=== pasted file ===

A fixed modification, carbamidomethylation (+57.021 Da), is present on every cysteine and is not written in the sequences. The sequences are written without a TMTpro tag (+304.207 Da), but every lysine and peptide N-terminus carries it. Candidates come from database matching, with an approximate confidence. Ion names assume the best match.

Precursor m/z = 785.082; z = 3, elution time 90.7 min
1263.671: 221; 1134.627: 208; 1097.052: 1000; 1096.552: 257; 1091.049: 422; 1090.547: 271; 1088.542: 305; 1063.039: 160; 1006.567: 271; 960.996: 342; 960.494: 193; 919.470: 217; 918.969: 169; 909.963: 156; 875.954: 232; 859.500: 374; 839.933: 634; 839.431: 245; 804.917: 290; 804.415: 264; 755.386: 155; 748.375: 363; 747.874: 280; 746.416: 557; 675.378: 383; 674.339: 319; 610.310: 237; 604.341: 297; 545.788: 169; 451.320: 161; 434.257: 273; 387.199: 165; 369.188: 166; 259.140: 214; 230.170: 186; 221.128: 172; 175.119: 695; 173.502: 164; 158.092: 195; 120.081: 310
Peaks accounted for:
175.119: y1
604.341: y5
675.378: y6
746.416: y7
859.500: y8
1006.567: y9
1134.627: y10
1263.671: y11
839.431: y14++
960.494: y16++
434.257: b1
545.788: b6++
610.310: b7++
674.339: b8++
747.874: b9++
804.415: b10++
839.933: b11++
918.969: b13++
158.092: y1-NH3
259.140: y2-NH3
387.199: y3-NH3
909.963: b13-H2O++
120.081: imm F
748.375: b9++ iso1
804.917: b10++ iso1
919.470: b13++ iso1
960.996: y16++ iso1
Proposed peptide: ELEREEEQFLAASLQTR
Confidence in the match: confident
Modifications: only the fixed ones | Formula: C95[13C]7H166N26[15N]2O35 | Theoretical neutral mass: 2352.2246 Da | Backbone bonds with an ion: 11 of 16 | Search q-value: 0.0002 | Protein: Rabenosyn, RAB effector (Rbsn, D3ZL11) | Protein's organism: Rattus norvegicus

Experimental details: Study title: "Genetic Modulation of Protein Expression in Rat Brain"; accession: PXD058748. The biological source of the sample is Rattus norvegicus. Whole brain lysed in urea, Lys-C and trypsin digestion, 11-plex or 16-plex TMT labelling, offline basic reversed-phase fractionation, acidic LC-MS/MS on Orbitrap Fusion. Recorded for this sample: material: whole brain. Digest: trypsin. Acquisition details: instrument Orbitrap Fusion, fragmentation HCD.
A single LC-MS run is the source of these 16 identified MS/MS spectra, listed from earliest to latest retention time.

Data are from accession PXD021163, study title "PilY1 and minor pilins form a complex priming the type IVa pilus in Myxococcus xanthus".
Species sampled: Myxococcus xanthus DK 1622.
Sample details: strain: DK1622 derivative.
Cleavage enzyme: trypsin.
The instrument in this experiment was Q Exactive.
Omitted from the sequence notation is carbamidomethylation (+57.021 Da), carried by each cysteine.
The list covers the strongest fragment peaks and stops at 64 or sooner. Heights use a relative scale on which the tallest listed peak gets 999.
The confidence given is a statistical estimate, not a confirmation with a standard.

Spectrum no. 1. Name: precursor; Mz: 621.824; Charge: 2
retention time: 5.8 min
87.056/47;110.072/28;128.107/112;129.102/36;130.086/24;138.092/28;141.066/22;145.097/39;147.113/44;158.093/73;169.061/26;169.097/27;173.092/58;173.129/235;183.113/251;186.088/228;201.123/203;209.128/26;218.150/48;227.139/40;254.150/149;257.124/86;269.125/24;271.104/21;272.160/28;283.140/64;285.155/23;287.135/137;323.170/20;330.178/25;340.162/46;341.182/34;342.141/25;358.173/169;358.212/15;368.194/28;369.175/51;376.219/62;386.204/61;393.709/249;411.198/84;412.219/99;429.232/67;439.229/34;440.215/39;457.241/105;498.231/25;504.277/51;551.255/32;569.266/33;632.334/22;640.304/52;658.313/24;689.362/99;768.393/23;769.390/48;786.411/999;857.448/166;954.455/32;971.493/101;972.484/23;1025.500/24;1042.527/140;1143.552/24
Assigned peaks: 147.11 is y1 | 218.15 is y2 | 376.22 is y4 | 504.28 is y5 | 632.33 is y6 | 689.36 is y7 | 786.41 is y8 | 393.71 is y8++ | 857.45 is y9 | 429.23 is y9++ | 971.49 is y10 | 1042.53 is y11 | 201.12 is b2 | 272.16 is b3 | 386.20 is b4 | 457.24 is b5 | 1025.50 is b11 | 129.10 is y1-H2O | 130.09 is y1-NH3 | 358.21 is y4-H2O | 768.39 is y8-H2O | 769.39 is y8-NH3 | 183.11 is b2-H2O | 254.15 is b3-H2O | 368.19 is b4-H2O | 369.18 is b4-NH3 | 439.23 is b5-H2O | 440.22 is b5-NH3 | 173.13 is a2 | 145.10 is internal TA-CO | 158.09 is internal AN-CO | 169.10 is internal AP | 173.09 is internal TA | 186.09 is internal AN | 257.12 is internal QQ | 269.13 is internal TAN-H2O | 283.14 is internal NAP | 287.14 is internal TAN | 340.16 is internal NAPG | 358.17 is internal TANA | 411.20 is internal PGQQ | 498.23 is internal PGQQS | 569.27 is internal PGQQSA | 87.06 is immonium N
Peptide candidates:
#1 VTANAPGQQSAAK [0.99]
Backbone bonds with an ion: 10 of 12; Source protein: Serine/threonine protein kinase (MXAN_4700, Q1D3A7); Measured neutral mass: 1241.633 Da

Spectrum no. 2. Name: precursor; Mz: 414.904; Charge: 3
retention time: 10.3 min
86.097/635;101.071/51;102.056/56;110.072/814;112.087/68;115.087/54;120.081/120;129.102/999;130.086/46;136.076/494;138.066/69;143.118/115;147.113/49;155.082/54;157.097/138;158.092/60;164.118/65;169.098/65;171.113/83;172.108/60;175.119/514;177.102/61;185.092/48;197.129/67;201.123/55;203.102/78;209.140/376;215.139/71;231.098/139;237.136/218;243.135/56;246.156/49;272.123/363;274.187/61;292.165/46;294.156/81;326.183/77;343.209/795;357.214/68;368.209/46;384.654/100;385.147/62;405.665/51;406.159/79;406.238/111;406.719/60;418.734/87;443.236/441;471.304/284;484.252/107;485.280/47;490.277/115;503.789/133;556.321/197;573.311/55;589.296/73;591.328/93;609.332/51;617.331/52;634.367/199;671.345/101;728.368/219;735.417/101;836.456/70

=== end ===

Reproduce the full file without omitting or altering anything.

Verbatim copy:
A fixed modification, carbamidomethylation (+57.021 Da), is present on every cysteine and is not written in the sequences. The sequences are written without a TMTpro tag (+304.207 Da), but every lysine and peptide N-terminus carries it. Candidates come from database matching, with an approximate confidence. Ion names assume the best match.

Precursor m/z = 785.082; z = 3, elution time 90.7 min
1263.671: 221; 1134.627: 208; 1097.052: 1000; 1096.552: 257; 1091.049: 422; 1090.547: 271; 1088.542: 305; 1063.039: 160; 1006.567: 271; 960.996: 342; 960.494: 193; 919.470: 217; 918.969: 169; 909.963: 156; 875.954: 232; 859.500: 374; 839.933: 634; 839.431: 245; 804.917: 290; 804.415: 264; 755.386: 155; 748.375: 363; 747.874: 280; 746.416: 557; 675.378: 383; 674.339: 319; 610.310: 237; 604.341: 297; 545.788: 169; 451.320: 161; 434.257: 273; 387.199: 165; 369.188: 166; 259.140: 214; 230.170: 186; 221.128: 172; 175.119: 695; 173.502: 164; 158.092: 195; 120.081: 310
Peaks accounted for:
175.119: y1
604.341: y5
675.378: y6
746.416: y7
859.500: y8
1006.567: y9
1134.627: y10
1263.671: y11
839.431: y14++
960.494: y16++
434.257: b1
545.788: b6++
610.310: b7++
674.339: b8++
747.874: b9++
804.415: b10++
839.933: b11++
918.969: b13++
158.092: y1-NH3
259.140: y2-NH3
387.199: y3-NH3
909.963: b13-H2O++
120.081: imm F
748.375: b9++ iso1
804.917: b10++ iso1
919.470: b13++ iso1
960.996: y16++ iso1
Proposed peptide: ELEREEEQFLAASLQTR
Confidence in the match: confident
Modifications: only the fixed ones | Formula: C95[13C]7H166N26[15N]2O35 | Theoretical neutral mass: 2352.2246 Da | Backbone bonds with an ion: 11 of 16 | Search q-value: 0.0002 | Protein: Rabenosyn, RAB effector (Rbsn, D3ZL11) | Protein's organism: Rattus norvegicus

Experimental details: Study title: "Genetic Modulation of Protein Expression in Rat Brain"; accession: PXD058748. The biological source of the sample is Rattus norvegicus. Whole brain lysed in urea, Lys-C and trypsin digestion, 11-plex or 16-plex TMT labelling, offline basic reversed-phase fractionation, acidic LC-MS/MS on Orbitrap Fusion. Recorded for this sample: material: whole brain. Digest: trypsin. Acquisition details: instrument Orbitrap Fusion, fragmentation HCD.
A single LC-MS run is the source of these 16 identified MS/MS spectra, listed from earliest to latest retention time.

Data are from accession PXD021163, study title "PilY1 and minor pilins form a complex priming the type IVa pilus in Myxococcus xanthus".
Species sampled: Myxococcus xanthus DK 1622.
Sample details: strain: DK1622 derivative.
Cleavage enzyme: trypsin.
The instrument in this experiment was Q Exactive.
Omitted from the sequence notation is carbamidomethylation (+57.021 Da), carried by each cysteine.
The list covers the strongest fragment peaks and stops at 64 or sooner. Heights use a relative scale on which the tallest listed peak gets 999.
The confidence given is a statistical estimate, not a confirmation with a standard.

Spectrum no. 1. Name: precursor; Mz: 621.824; Charge: 2
retention time: 5.8 min
87.056/47;110.072/28;128.107/112;129.102/36;130.086/24;138.092/28;141.066/22;145.097/39;147.113/44;158.093/73;169.061/26;169.097/27;173.092/58;173.129/235;183.113/251;186.088/228;201.123/203;209.128/26;218.150/48;227.139/40;254.150/149;257.124/86;269.125/24;271.104/21;272.160/28;283.140/64;285.155/23;287.135/137;323.170/20;330.178/25;340.162/46;341.182/34;342.141/25;358.173/169;358.212/15;368.194/28;369.175/51;376.219/62;386.204/61;393.709/249;411.198/84;412.219/99;429.232/67;439.229/34;440.215/39;457.241/105;498.231/25;504.277/51;551.255/32;569.266/33;632.334/22;640.304/52;658.313/24;689.362/99;768.393/23;769.390/48;786.411/999;857.448/166;954.455/32;971.493/101;972.484/23;1025.500/24;1042.527/140;1143.552/24
Assigned peaks: 147.11 is y1 | 218.15 is y2 | 376.22 is y4 | 504.28 is y5 | 632.33 is y6 | 689.36 is y7 | 786.41 is y8 | 393.71 is y8++ | 857.45 is y9 | 429.23 is y9++ | 971.49 is y10 | 1042.53 is y11 | 201.12 is b2 | 272.16 is b3 | 386.20 is b4 | 457.24 is b5 | 1025.50 is b11 | 129.10 is y1-H2O | 130.09 is y1-NH3 | 358.21 is y4-H2O | 768.39 is y8-H2O | 769.39 is y8-NH3 | 183.11 is b2-H2O | 254.15 is b3-H2O | 368.19 is b4-H2O | 369.18 is b4-NH3 | 439.23 is b5-H2O | 440.22 is b5-NH3 | 173.13 is a2 | 145.10 is internal TA-CO | 158.09 is internal AN-CO | 169.10 is internal AP | 173.09 is internal TA | 186.09 is internal AN | 257.12 is internal QQ | 269.13 is internal TAN-H2O | 283.14 is internal NAP | 287.14 is internal TAN | 340.16 is internal NAPG | 358.17 is internal TANA | 411.20 is internal PGQQ | 498.23 is internal PGQQS | 569.27 is internal PGQQSA | 87.06 is immonium N
Peptide candidates:
#1 VTANAPGQQSAAK [0.99]
Backbone bonds with an ion: 10 of 12; Source protein: Serine/threonine protein kinase (MXAN_4700, Q1D3A7); Measured neutral mass: 1241.633 Da

Spectrum no. 2. Name: precursor; Mz: 414.904; Charge: 3
retention time: 10.3 min
86.097/635;101.071/51;102.056/56;110.072/814;112.087/68;115.087/54;120.081/120;129.102/999;130.086/46;136.076/494;138.066/69;143.118/115;147.113/49;155.082/54;157.097/138;158.092/60;164.118/65;169.098/65;171.113/83;172.108/60;175.119/514;177.102/61;185.092/48;197.129/67;201.123/55;203.102/78;209.140/376;215.139/71;231.098/139;237.136/218;243.135/56;246.156/49;272.123/363;274.187/61;292.165/46;294.156/81;326.183/77;343.209/795;357.214/68;368.209/46;384.654/100;385.147/62;405.665/51;406.159/79;406.238/111;406.719/60;418.734/87;443.236/441;471.304/284;484.252/107;485.280/47;490.277/115;503.789/133;556.321/197;573.311/55;589.296/73;591.328/93;609.332/51;617.331/52;634.367/199;671.345/101;728.368/219;735.417/101;836.456/70